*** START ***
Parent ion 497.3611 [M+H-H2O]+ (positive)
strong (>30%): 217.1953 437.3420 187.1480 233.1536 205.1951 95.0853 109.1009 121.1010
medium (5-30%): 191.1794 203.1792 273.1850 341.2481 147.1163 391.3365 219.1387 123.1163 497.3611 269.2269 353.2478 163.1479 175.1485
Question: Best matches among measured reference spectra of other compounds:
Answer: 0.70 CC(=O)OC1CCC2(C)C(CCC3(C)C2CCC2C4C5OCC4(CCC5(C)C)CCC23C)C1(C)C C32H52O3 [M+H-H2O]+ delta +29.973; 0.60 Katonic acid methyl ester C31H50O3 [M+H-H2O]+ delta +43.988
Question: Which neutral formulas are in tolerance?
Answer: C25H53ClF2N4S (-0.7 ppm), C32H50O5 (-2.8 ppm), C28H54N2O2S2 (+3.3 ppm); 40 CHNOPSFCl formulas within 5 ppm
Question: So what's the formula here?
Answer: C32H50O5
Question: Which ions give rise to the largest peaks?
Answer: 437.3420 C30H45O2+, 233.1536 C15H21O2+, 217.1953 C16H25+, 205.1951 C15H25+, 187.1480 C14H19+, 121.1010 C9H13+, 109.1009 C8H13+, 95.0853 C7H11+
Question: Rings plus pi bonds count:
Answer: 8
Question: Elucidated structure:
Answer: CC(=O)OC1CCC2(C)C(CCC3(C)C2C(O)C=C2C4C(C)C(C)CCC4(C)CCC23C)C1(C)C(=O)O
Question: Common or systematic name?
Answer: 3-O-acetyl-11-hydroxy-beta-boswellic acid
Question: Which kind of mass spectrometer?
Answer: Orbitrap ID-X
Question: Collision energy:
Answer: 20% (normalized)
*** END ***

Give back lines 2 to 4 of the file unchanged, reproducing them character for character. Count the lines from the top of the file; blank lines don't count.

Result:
strong (>30%): 217.1953 437.3420 187.1480 233.1536 205.1951 95.0853 109.1009 121.1010
medium (5-30%): 191.1794 203.1792 273.1850 341.2481 147.1163 391.3365 219.1387 123.1163 497.3611 269.2269 353.2478 163.1479 175.1485
Question: Best matches among measured reference spectra of other compounds: